Punjab’s finance minister Dr Ayesha Ghaus Pasha confirmed to Dawn last week that the province planned to soon initiate a dialogue with the centre for downward revision of the cash surplus target.
The federal government requires Punjab to yield a surplus of Rs160b, just a little over half percentage point of GDP at the end of the year.
Punjab’s cash surplus target is 53pc of the total balance of Rs297bn - almost 1pc the size of the economy - that Islamabad wants the provinces to generate to cut down the country’s consolidated budget deficit to 4.3pc this year under the three-year $6.7bn loan arrangement with IMF.
Dr Ayesha refused to discuss how much reduction in surplus target she plans to negotiate with the centre.
“We will try to generate as much balance at the end of the year as possible without compromising on our growth targets. We don’t want to jeopardise the centre’s arrangement with the IMF, but, at the same time, we have our own growth framework and priorities.”
The finance ministry’s report on federal and provincial fiscal operations during the first half of the year to December shows that the provinces had generated cash surplus of Rs155bn during the period to help keep the consolidated fiscal balance at 1.7pc of GDP, well below the target of 2.1pc agreed with the IMF for the period.
Sindh led the other provinces with a surplus of Rs77.39bn or 36pc of its total expenditure during the first six months.
“We don’t want to jeopardise the centre’s arrangement with the IMF, but, at the same time, we have our own growth framework and priorities” — Dr Ayesha Ghaus Pasha
Balochistan’s balance stood at Rs18.4bn or 24pc of its total expenditure while Khyber Pakhtunkhwa contributed a surplus of Rs16.4bn or 11pc of its total spending.
Punjab threw up the smallest of surpluses as a percent of total expenditure, showing balance of Rs43bn or 9.5pc of its current and development spending during the period.
The provinces are assigned cash surplus targets according to the ratio funds from the divisible tax pool distributed between them under the National Finance Commission (NFC) award.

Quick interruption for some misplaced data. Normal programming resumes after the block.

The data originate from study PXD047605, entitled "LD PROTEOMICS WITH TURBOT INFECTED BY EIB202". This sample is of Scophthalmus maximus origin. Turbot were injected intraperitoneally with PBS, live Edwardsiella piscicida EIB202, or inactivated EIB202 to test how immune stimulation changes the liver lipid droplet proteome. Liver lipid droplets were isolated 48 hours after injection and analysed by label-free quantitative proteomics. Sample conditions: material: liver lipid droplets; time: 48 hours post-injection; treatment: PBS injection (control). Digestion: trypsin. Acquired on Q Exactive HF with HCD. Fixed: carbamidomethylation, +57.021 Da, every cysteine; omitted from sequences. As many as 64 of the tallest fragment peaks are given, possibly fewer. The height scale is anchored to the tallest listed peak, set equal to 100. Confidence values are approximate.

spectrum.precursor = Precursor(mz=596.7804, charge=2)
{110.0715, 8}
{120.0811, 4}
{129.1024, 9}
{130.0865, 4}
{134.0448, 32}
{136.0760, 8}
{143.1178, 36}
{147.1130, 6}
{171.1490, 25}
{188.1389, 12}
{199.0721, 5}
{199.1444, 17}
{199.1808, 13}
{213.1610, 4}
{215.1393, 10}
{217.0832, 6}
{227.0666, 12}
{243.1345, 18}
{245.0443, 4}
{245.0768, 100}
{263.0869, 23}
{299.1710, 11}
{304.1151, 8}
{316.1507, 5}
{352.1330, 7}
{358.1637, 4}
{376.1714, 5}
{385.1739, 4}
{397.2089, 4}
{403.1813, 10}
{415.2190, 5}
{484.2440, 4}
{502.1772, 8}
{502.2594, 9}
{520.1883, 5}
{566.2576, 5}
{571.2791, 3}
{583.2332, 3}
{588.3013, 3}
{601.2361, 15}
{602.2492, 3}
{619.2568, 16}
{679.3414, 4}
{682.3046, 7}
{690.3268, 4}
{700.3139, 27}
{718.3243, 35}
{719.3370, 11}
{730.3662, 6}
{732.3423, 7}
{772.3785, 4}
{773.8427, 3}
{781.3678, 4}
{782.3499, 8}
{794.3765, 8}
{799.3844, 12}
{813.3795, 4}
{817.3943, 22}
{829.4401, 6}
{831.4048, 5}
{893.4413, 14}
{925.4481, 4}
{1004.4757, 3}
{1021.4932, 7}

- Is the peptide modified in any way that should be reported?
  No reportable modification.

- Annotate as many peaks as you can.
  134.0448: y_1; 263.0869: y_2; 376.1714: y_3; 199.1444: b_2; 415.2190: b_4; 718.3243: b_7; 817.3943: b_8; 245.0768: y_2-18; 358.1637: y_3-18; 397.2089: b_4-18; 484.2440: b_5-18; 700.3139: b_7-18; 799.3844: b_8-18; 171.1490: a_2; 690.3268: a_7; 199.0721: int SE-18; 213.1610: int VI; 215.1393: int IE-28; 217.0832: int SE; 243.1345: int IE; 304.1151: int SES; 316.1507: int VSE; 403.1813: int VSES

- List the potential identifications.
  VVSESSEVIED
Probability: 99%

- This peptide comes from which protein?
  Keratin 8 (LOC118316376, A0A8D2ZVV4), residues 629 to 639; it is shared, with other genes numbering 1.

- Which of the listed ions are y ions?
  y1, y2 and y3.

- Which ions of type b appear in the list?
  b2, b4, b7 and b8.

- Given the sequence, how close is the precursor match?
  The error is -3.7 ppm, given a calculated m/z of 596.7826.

They threw up a large surplus of Rs283bn in 2013/2014 - the year Islamabad signed the loan deal with the Fund - against the budgeted target of Rs23b. The next year the federating units generated a balance of Rs3.50bn against a target of Rs289.29b.
Opinion is divided over the federal demand for provincial surplus to fill the gaping hole in its budget under the deal with the IMF.
Critics argue that the federal government was squeezing the resources available to the federating units at the expense of their development and public service delivery.
Ever since the inception of the current financial year however, the Punjab government has been pursuing an expansionary fiscal policy and investing heavily in large energy, transport and other infrastructure projects.
“We realise that the IMF programme has helped bring about macroeconomic stability in the country and improve fundamentals. But at the same time we’ve our own compulsions to encourage private investment to grow the provincial economy by 7-8pc a year and produce 1m jobs in the province every year for new entrants to the labour market,” the minister explained the rationale behind Punjab’s expansionary fiscal policy.
Though the province has slightly revised down its original development spending target of Rs400bn (including foreign assistance component of Rs30.87bn and non-core development allocation of Rs67b) to Rs396bn for the ongoing fiscal, the finance department has already released 42pc or Rs167bn of the total amount in the first seven months of the financial year to January.
Punjab’s overall expenditure grew almost by a third to Rs453.77bn during the first half of the fiscal from a year earlier, with development spending expanding by 84pc to Rs141.39b.
It had spent a total of Rs210bn on development during the last fiscal year.
Dr Ayesha, who is credited for implementing significant tax reforms and increasing provincial tax collection by a third to over Rs60bn in the first half of this fiscal from a year ago, said the provincial government is forced to boost public investment in energy and infrastructure projects because energy shortage is impeding private investment in the province.
“The province deserves credit for significantly spiking development expenditure with the aim of achieving inclusive growth under a well-knit investment-based growth strategy.
“Our development choices will ultimately boost economy, remove infrastructural impediments to private investment and create jobs, bearing direct impact on the quality of life of common man.”